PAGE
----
Home » The UK’s Trouble with Trade : Why it isn’t having its cake and eating it

The UK’s Trouble with Trade : Why it isn’t having its cake and eating it


In January 2021 the UK left the EU single market and customs union, but, only eighteenth months on, some within Boris Johnson’s own party are starting to have second thoughts about the wisdom of this hard Brexit. A prominent backbench Conservative MP recently argued that re-joining the single market would be a way to combat spiralling inflation, which is causing headaches for the Bank of England. At the same time, robust data paints a very clear picture of how UK trade has suffered since 2021 and how business investment has faltered ever since the 2016 Brexit referendum. So why did the pro-business party of Margaret Thatcher come to imagine that replacing the frictionless single market with a simple free trade agreement would not have any meaningful economic cost?

Strangely, cake is the best answer to this riddle. Or rather, the English expression “having your cake and eating it, which the Cambridge dictionary defines as having two good things at the same time that are impossible to have or do at the same time. Boris Johnson notoriously claimed that the 2020 EU-UK Trade and Cooperation Agreement was a cakeist treaty. By that he meant that securing quota- and tariff-free access disproved the anti-Brexit claim that ‘you couldn’t have free trade with the EU unless you conformed with the EU’s laws’.

The problem with Johnson’s claim – and as evidenced by the dismal trade and investment data post-Brexit – is that a basic free trade agreement (FTA) does nothing to reduce the frictions caused by non-tariff barriers (NTBs) such as product safety or phytosanitary rules. Whatever its faults, the single market has accomplished the remarkable feat of significantly reducing NTBs for intra-EU trade, thereby increasing competition and efficiency. The UK government’s economic modelling circulated during the first phase of the Brexit negotiations made clear that leaving the single market would be costly precisely because UK goods and services would be subject to NTBs.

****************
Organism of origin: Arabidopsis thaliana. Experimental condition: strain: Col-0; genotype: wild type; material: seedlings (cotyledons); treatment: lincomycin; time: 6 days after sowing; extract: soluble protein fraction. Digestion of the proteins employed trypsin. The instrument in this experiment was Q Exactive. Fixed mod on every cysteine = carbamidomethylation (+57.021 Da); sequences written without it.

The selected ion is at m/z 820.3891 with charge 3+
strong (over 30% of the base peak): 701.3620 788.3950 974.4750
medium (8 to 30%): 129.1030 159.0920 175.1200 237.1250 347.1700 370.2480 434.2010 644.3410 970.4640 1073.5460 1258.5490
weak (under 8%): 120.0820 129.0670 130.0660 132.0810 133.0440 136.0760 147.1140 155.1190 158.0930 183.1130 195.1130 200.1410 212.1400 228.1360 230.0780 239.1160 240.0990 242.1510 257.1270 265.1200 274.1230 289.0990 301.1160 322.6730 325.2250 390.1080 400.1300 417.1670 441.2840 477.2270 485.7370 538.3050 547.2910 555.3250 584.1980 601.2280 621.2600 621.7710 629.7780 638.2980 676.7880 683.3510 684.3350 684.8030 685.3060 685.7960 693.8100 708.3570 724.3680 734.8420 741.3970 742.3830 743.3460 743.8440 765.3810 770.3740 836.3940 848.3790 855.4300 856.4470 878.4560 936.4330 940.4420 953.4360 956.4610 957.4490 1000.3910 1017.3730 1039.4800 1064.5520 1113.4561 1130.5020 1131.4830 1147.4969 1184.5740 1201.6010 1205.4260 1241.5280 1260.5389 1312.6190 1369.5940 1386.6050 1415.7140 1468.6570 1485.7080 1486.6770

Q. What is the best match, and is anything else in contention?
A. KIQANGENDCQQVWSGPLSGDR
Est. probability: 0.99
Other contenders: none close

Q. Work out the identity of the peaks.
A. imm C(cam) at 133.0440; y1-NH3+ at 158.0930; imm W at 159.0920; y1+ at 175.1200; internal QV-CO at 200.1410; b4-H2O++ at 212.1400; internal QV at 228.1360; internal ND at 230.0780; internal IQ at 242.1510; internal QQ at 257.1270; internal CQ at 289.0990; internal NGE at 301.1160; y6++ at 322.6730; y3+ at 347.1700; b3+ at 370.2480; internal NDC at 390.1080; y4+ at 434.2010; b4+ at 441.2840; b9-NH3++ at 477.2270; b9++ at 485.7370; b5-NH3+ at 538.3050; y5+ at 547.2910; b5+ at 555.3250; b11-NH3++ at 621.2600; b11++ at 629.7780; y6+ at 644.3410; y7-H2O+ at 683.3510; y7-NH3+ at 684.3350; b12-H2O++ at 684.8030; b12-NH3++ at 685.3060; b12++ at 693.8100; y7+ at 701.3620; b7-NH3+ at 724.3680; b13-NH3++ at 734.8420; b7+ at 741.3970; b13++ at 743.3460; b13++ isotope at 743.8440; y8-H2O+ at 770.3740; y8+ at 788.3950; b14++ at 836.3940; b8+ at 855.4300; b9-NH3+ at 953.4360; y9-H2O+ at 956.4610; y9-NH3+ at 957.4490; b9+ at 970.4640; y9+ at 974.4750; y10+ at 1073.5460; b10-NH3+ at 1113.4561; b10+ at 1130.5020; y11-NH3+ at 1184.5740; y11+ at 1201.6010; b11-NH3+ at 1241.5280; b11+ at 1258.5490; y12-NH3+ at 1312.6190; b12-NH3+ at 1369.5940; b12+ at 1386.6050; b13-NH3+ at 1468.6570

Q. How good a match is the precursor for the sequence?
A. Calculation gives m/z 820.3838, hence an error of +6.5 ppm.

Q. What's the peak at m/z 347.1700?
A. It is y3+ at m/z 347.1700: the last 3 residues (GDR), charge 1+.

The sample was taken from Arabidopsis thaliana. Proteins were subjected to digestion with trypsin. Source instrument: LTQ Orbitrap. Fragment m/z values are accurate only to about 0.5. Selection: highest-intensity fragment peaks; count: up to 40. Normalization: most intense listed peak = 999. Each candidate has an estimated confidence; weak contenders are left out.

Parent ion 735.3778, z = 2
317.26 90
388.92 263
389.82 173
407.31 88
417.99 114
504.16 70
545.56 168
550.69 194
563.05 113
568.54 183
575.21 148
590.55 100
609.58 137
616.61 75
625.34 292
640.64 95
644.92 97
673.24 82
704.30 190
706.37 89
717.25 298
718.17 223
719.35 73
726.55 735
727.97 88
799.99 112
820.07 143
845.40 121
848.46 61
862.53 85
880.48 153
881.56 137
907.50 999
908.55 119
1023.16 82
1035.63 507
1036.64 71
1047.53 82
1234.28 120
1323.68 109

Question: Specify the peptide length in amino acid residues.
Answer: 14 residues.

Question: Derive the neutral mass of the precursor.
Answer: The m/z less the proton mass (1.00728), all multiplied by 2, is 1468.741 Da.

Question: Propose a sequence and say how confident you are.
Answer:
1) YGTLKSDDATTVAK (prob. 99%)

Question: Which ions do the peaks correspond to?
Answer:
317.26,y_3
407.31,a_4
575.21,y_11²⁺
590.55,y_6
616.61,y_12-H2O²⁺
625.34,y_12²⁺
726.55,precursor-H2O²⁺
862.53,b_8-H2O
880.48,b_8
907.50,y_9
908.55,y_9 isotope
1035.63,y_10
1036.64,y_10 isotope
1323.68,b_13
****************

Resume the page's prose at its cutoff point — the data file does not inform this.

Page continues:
Boris refused to accept this economic logic. In doing so he was influenced by the group of Conservative MPs called the European Research Group (ERG), who brought down his predecessor, Theresa May, because they refused to conclude any deal that compromised UK regulatory autonomy. These free trade minded MPs were, as shown in a recent paper, prone to ignore the impact of NTBs as part of the analysis of the costs or benefits of single market participation. They followed the line of British economist Patrick Minford, who assumed that the only economic bordering that matters is tariffs and quotas, by which reading the EU is an inherently protectionist bloc that notably makes food more expensive. In other words, a hard Brexit was not supposed to be very costly.

Backed by these hardcore Brexiters, Boris Johnson was confident that a clean break with the EU would also pay off in the form of new trade deals. Thus the counterpart to painting the single market as an anti-competitive and protectionist bloc was the belief that economic growth could be maximized via a raft of new FTAs. In particular, the ERG advocated lowering regulatory standards covering agricultural goods or data privacy in order to sign deals with countries such as the USA.